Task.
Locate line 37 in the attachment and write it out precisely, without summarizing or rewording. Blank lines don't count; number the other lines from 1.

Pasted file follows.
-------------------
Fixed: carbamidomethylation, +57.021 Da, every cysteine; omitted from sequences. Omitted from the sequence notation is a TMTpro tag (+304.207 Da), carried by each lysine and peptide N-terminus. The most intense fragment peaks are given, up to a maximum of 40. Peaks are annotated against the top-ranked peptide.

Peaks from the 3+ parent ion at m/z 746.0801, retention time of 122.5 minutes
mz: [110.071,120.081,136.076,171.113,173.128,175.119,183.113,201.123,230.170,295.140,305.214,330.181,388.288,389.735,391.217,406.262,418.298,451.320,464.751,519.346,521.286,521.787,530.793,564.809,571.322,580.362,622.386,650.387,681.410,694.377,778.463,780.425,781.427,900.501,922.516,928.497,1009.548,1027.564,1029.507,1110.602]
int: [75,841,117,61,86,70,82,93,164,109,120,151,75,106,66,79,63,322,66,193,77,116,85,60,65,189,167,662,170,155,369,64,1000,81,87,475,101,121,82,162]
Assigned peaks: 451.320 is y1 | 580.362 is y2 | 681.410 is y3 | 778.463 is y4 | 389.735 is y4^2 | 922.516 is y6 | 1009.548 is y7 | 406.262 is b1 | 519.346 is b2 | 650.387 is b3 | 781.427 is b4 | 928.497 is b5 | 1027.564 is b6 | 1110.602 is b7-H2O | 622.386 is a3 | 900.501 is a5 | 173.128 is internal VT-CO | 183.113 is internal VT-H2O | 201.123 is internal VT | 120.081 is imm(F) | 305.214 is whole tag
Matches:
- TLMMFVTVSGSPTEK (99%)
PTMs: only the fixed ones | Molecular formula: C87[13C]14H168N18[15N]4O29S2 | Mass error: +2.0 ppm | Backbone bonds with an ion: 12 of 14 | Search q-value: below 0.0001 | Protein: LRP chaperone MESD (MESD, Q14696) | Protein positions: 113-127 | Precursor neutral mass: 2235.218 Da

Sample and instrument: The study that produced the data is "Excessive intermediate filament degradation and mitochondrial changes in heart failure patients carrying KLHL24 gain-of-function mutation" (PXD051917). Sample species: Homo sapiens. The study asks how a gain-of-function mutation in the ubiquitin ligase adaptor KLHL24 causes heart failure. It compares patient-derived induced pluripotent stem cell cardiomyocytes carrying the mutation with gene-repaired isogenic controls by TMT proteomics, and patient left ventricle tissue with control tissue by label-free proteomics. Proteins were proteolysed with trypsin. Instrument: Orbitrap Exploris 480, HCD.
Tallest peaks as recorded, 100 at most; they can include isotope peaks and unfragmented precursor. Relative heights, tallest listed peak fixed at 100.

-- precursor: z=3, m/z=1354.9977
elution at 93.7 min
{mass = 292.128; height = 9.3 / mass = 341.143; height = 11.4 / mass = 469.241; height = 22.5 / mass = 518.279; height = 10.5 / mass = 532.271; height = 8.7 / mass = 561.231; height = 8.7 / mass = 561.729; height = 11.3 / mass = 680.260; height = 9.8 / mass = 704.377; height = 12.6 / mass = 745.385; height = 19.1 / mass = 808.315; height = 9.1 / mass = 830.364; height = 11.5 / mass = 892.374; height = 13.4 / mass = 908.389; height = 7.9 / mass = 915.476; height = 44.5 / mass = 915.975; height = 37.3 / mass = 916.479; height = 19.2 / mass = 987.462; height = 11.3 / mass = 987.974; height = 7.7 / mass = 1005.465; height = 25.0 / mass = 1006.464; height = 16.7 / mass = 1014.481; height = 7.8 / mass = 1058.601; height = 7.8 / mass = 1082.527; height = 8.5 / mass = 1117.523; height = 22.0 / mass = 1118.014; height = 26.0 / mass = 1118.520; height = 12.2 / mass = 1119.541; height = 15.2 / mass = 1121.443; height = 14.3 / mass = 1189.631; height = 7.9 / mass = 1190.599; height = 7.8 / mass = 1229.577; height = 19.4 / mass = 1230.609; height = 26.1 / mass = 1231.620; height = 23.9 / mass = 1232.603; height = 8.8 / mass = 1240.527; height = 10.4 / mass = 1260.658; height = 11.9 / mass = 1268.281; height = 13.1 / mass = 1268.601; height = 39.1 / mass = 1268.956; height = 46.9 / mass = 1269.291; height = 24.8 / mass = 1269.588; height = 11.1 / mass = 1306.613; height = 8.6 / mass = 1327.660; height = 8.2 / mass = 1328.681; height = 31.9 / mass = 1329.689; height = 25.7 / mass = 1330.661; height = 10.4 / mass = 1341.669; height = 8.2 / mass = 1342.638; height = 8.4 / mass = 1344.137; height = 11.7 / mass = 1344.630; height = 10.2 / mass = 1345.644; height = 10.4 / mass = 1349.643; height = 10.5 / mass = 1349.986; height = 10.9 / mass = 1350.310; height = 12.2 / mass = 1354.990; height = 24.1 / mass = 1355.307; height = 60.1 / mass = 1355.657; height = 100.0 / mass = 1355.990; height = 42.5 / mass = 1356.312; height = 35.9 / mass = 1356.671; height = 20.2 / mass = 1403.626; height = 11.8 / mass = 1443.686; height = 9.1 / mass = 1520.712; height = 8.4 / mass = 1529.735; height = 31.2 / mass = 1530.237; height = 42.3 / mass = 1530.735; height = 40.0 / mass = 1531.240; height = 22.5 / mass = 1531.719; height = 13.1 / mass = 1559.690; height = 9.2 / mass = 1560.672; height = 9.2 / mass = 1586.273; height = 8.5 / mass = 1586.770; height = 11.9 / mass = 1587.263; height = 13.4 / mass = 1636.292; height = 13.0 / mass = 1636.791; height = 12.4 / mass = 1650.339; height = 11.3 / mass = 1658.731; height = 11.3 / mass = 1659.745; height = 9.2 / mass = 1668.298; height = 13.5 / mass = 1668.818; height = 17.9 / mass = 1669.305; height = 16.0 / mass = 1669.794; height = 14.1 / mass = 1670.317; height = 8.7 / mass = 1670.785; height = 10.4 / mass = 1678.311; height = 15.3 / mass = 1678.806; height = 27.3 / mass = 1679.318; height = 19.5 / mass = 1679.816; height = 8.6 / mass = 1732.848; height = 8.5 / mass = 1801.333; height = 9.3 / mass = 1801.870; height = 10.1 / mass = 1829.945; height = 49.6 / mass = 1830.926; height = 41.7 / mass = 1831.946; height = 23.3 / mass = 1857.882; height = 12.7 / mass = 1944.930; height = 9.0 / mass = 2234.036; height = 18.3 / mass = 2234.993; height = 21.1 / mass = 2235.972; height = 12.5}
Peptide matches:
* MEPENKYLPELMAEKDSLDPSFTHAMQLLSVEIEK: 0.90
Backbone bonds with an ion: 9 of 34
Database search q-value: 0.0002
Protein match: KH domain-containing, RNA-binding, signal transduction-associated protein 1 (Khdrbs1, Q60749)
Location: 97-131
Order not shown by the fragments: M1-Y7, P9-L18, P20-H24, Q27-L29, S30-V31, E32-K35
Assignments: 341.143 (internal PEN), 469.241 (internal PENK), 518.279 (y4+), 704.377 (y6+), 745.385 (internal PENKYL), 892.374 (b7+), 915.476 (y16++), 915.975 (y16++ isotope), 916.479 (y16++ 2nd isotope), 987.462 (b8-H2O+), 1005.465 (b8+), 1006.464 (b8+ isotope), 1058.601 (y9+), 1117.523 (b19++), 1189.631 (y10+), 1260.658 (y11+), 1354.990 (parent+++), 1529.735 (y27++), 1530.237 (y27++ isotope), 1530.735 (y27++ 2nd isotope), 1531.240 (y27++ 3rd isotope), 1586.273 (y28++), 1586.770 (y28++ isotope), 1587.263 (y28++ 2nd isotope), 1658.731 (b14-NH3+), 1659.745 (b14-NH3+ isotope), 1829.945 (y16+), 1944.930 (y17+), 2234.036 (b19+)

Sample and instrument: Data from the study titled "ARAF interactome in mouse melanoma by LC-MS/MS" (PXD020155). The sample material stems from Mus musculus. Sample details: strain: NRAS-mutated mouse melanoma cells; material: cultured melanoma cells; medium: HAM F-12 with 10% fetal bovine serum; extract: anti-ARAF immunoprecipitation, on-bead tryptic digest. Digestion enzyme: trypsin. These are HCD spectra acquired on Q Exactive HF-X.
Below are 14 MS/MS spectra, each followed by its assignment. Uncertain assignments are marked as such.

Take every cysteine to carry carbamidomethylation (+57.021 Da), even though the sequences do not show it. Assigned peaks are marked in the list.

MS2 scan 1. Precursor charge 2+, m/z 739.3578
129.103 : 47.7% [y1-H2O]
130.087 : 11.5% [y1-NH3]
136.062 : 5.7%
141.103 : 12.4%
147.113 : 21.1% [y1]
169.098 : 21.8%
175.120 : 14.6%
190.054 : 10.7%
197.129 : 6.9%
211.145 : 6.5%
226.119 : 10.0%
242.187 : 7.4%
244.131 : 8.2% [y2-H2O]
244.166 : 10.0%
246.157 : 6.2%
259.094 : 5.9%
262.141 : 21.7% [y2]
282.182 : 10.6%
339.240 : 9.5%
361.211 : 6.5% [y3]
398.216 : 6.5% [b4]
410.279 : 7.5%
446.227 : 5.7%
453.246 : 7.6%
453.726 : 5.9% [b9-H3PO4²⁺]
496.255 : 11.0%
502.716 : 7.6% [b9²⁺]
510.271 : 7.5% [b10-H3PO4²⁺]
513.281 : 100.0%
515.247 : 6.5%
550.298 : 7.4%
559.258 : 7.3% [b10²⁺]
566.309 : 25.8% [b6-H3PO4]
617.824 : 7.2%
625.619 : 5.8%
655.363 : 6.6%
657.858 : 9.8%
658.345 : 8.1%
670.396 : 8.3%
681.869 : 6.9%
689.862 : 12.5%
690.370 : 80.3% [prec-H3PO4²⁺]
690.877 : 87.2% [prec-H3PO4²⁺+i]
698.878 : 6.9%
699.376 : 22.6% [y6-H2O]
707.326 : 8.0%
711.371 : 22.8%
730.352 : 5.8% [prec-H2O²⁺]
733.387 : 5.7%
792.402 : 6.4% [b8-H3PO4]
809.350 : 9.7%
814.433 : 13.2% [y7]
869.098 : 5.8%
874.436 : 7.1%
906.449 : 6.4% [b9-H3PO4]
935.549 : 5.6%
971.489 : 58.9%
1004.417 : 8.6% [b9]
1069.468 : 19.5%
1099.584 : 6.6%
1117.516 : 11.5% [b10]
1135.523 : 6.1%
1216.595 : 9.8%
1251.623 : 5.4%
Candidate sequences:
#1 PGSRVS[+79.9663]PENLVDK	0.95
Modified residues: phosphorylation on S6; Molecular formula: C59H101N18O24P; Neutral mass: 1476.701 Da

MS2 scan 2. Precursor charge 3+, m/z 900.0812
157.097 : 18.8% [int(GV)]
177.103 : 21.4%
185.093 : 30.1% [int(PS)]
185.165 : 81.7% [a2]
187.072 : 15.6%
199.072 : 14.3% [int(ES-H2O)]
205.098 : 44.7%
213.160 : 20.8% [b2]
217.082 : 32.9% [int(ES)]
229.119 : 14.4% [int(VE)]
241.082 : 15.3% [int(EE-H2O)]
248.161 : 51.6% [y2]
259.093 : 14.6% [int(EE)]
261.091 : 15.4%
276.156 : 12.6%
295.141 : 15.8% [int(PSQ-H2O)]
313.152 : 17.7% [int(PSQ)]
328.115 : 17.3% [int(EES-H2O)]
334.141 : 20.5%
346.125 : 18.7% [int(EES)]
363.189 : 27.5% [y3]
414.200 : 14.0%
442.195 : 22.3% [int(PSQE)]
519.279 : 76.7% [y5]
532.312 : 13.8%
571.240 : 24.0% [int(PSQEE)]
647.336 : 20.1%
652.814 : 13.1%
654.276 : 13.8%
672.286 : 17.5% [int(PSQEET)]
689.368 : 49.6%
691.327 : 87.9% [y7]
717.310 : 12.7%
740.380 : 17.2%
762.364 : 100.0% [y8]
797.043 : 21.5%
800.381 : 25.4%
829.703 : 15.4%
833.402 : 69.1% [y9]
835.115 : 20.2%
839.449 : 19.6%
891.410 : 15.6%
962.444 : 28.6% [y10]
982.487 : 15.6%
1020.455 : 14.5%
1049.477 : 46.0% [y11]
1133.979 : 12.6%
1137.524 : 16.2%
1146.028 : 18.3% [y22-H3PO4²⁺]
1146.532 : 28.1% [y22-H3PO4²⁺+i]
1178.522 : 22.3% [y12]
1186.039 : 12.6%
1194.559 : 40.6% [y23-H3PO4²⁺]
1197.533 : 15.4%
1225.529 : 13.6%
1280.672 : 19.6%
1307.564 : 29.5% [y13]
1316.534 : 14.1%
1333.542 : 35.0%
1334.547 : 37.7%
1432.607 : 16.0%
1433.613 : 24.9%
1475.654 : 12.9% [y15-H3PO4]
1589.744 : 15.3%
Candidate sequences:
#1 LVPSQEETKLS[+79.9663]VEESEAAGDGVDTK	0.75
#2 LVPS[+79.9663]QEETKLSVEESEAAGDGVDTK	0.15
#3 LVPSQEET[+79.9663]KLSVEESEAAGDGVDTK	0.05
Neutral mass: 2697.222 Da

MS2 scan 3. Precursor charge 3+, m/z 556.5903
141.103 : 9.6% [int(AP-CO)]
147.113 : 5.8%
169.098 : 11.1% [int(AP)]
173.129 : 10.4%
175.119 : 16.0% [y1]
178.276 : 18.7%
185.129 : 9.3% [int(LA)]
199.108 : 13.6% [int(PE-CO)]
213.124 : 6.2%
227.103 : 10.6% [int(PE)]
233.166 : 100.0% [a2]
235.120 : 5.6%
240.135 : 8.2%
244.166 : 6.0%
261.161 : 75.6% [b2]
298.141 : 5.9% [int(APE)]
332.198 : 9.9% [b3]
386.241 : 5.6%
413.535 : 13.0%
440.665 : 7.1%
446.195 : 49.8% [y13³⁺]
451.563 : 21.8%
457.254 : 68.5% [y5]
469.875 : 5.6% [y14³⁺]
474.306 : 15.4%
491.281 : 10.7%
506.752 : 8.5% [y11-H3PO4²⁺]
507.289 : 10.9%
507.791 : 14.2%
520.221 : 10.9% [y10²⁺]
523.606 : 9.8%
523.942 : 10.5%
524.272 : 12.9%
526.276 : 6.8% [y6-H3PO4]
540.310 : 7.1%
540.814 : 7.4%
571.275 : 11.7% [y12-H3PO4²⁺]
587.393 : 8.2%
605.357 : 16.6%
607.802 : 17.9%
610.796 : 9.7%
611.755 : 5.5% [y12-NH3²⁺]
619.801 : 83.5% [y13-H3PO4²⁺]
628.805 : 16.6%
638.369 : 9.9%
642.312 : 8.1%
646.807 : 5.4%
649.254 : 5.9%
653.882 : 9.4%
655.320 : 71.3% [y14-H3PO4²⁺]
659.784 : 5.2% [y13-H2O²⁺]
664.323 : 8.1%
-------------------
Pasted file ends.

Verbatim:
242.187 : 7.4%